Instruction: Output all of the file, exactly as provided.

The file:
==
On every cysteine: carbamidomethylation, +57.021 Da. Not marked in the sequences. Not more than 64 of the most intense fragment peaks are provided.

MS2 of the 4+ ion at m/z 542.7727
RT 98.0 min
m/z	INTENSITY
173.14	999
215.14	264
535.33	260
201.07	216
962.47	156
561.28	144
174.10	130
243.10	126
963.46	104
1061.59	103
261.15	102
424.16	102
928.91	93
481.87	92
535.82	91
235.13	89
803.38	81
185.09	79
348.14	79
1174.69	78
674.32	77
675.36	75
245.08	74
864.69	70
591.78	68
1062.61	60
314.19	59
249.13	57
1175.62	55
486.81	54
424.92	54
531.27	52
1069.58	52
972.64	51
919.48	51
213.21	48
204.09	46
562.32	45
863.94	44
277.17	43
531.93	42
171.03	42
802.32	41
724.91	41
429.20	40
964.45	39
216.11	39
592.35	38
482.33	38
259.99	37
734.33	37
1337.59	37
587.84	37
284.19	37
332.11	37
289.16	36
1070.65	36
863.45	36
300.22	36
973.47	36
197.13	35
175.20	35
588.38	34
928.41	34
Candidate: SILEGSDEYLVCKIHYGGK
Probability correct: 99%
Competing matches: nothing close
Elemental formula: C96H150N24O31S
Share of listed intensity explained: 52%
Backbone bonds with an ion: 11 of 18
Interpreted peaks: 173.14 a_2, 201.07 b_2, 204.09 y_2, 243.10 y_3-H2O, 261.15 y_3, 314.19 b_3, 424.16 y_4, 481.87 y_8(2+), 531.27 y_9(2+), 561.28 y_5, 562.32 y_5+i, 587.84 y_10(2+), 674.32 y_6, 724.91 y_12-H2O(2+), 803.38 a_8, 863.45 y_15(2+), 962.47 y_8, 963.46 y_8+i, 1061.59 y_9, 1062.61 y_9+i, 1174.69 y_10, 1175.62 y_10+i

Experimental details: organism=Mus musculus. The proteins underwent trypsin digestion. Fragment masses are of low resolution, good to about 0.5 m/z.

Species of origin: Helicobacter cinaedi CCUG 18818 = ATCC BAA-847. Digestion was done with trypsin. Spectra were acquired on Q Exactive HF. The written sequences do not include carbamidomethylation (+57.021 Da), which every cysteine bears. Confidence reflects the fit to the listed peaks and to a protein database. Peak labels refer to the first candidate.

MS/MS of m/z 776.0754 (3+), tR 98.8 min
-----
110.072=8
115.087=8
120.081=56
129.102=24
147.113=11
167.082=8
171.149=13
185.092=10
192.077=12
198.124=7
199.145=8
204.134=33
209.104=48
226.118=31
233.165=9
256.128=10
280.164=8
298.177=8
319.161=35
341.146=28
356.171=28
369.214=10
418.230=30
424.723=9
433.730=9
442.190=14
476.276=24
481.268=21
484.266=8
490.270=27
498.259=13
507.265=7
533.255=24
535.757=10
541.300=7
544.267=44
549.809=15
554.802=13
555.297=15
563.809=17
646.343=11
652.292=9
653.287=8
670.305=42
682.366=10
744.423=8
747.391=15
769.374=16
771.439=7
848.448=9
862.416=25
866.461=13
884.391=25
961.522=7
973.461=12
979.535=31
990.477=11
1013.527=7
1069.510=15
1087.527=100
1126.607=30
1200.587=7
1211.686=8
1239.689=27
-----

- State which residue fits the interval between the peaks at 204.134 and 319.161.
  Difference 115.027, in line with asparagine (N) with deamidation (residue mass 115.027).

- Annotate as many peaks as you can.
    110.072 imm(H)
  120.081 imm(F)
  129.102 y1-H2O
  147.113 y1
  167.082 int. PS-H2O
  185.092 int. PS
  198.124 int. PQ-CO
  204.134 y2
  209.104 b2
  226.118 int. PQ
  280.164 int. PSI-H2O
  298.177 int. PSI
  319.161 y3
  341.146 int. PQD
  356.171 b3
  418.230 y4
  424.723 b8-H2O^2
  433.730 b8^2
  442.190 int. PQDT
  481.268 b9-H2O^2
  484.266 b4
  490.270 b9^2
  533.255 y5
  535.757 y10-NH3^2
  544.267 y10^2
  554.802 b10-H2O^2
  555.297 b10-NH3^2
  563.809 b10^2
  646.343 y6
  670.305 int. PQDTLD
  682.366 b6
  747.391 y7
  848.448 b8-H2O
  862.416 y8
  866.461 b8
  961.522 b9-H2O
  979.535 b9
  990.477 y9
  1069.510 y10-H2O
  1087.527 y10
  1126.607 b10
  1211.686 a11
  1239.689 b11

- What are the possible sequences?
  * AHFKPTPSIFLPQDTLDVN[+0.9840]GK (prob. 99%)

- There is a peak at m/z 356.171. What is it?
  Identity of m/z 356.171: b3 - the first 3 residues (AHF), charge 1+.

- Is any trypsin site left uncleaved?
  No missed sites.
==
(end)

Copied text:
On every cysteine: carbamidomethylation, +57.021 Da. Not marked in the sequences. Not more than 64 of the most intense fragment peaks are provided.

MS2 of the 4+ ion at m/z 542.7727
RT 98.0 min
m/z	INTENSITY
173.14	999
215.14	264
535.33	260
201.07	216
962.47	156
561.28	144
174.10	130
243.10	126
963.46	104
1061.59	103
261.15	102
424.16	102
928.91	93
481.87	92
535.82	91
235.13	89
803.38	81
185.09	79
348.14	79
1174.69	78
674.32	77
675.36	75
245.08	74
864.69	70
591.78	68
1062.61	60
314.19	59
249.13	57
1175.62	55
486.81	54
424.92	54
531.27	52
1069.58	52
972.64	51
919.48	51
213.21	48
204.09	46
562.32	45
863.94	44
277.17	43
531.93	42
171.03	42
802.32	41
724.91	41
429.20	40
964.45	39
216.11	39
592.35	38
482.33	38
259.99	37
734.33	37
1337.59	37
587.84	37
284.19	37
332.11	37
289.16	36
1070.65	36
863.45	36
300.22	36
973.47	36
197.13	35
175.20	35
588.38	34
928.41	34
Candidate: SILEGSDEYLVCKIHYGGK
Probability correct: 99%
Competing matches: nothing close
Elemental formula: C96H150N24O31S
Share of listed intensity explained: 52%
Backbone bonds with an ion: 11 of 18
Interpreted peaks: 173.14 a_2, 201.07 b_2, 204.09 y_2, 243.10 y_3-H2O, 261.15 y_3, 314.19 b_3, 424.16 y_4, 481.87 y_8(2+), 531.27 y_9(2+), 561.28 y_5, 562.32 y_5+i, 587.84 y_10(2+), 674.32 y_6, 724.91 y_12-H2O(2+), 803.38 a_8, 863.45 y_15(2+), 962.47 y_8, 963.46 y_8+i, 1061.59 y_9, 1062.61 y_9+i, 1174.69 y_10, 1175.62 y_10+i

Experimental details: organism=Mus musculus. The proteins underwent trypsin digestion. Fragment masses are of low resolution, good to about 0.5 m/z.

Species of origin: Helicobacter cinaedi CCUG 18818 = ATCC BAA-847. Digestion was done with trypsin. Spectra were acquired on Q Exactive HF. The written sequences do not include carbamidomethylation (+57.021 Da), which every cysteine bears. Confidence reflects the fit to the listed peaks and to a protein database. Peak labels refer to the first candidate.

MS/MS of m/z 776.0754 (3+), tR 98.8 min
-----
110.072=8
115.087=8
120.081=56
129.102=24
147.113=11
167.082=8
171.149=13
185.092=10
192.077=12
198.124=7
199.145=8
204.134=33
209.104=48
226.118=31
233.165=9
256.128=10
280.164=8
298.177=8
319.161=35
341.146=28
356.171=28
369.214=10
418.230=30
424.723=9
433.730=9
442.190=14
476.276=24
481.268=21
484.266=8
490.270=27
498.259=13
507.265=7
533.255=24
535.757=10
541.300=7
544.267=44
549.809=15
554.802=13
555.297=15
563.809=17
646.343=11
652.292=9
653.287=8
670.305=42
682.366=10
744.423=8
747.391=15
769.374=16
771.439=7
848.448=9
862.416=25
866.461=13
884.391=25
961.522=7
973.461=12
979.535=31
990.477=11
1013.527=7
1069.510=15
1087.527=100
1126.607=30
1200.587=7
1211.686=8
1239.689=27
-----

- State which residue fits the interval between the peaks at 204.134 and 319.161.
  Difference 115.027, in line with asparagine (N) with deamidation (residue mass 115.027).

- Annotate as many peaks as you can.
    110.072 imm(H)
  120.081 imm(F)
  129.102 y1-H2O
  147.113 y1
  167.082 int. PS-H2O
  185.092 int. PS
  198.124 int. PQ-CO
  204.134 y2
  209.104 b2
  226.118 int. PQ
  280.164 int. PSI-H2O
  298.177 int. PSI
  319.161 y3
  341.146 int. PQD
  356.171 b3
  418.230 y4
  424.723 b8-H2O^2
  433.730 b8^2
  442.190 int. PQDT
  481.268 b9-H2O^2
  484.266 b4
  490.270 b9^2
  533.255 y5
  535.757 y10-NH3^2
  544.267 y10^2
  554.802 b10-H2O^2
  555.297 b10-NH3^2
  563.809 b10^2
  646.343 y6
  670.305 int. PQDTLD
  682.366 b6
  747.391 y7
  848.448 b8-H2O
  862.416 y8
  866.461 b8
  961.522 b9-H2O
  979.535 b9
  990.477 y9
  1069.510 y10-H2O
  1087.527 y10
  1126.607 b10
  1211.686 a11
  1239.689 b11

- What are the possible sequences?
  * AHFKPTPSIFLPQDTLDVN[+0.9840]GK (prob. 99%)

- There is a peak at m/z 356.171. What is it?
  Identity of m/z 356.171: b3 - the first 3 residues (AHF), charge 1+.

- Is any trypsin site left uncleaved?
  No missed sites.